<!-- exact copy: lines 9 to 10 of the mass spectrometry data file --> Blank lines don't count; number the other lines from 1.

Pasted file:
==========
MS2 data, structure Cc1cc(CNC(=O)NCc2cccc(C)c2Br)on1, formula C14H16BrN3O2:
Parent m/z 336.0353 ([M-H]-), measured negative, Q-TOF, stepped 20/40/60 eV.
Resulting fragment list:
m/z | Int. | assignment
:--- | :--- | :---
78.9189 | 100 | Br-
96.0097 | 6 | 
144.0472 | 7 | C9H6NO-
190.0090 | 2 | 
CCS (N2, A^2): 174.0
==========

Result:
190.0090 | 2 | 
CCS (N2, A^2): 174.0